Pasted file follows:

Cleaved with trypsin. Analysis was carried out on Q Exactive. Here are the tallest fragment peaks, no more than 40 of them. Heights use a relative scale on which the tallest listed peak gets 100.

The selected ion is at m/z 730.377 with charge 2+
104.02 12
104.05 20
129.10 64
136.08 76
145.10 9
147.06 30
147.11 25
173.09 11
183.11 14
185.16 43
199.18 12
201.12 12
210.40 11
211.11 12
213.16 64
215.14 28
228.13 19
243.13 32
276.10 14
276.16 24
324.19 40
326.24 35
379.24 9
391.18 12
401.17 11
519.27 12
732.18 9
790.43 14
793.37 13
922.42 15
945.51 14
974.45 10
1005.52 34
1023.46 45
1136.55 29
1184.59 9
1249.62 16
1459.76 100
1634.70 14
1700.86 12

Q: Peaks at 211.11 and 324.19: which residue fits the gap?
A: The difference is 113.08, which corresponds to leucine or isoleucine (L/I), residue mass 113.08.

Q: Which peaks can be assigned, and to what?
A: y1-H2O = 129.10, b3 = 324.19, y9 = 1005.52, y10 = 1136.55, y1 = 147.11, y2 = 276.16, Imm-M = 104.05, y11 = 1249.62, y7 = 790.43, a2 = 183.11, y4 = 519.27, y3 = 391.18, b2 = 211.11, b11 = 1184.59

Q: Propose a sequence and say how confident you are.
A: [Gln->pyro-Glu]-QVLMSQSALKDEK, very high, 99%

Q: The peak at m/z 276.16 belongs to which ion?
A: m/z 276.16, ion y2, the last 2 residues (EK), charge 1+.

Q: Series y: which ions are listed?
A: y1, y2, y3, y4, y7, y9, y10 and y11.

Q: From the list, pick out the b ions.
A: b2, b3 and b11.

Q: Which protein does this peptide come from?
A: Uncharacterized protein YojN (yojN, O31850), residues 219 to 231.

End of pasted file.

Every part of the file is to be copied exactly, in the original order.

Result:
Cleaved with trypsin. Analysis was carried out on Q Exactive. Here are the tallest fragment peaks, no more than 40 of them. Heights use a relative scale on which the tallest listed peak gets 100.

The selected ion is at m/z 730.377 with charge 2+
104.02 12
104.05 20
129.10 64
136.08 76
145.10 9
147.06 30
147.11 25
173.09 11
183.11 14
185.16 43
199.18 12
201.12 12
210.40 11
211.11 12
213.16 64
215.14 28
228.13 19
243.13 32
276.10 14
276.16 24
324.19 40
326.24 35
379.24 9
391.18 12
401.17 11
519.27 12
732.18 9
790.43 14
793.37 13
922.42 15
945.51 14
974.45 10
1005.52 34
1023.46 45
1136.55 29
1184.59 9
1249.62 16
1459.76 100
1634.70 14
1700.86 12

Q: Peaks at 211.11 and 324.19: which residue fits the gap?
A: The difference is 113.08, which corresponds to leucine or isoleucine (L/I), residue mass 113.08.

Q: Which peaks can be assigned, and to what?
A: y1-H2O = 129.10, b3 = 324.19, y9 = 1005.52, y10 = 1136.55, y1 = 147.11, y2 = 276.16, Imm-M = 104.05, y11 = 1249.62, y7 = 790.43, a2 = 183.11, y4 = 519.27, y3 = 391.18, b2 = 211.11, b11 = 1184.59

Q: Propose a sequence and say how confident you are.
A: [Gln->pyro-Glu]-QVLMSQSALKDEK, very high, 99%

Q: The peak at m/z 276.16 belongs to which ion?
A: m/z 276.16, ion y2, the last 2 residues (EK), charge 1+.

Q: Series y: which ions are listed?
A: y1, y2, y3, y4, y7, y9, y10 and y11.

Q: From the list, pick out the b ions.
A: b2, b3 and b11.

Q: Which protein does this peptide come from?
A: Uncharacterized protein YojN (yojN, O31850), residues 219 to 231.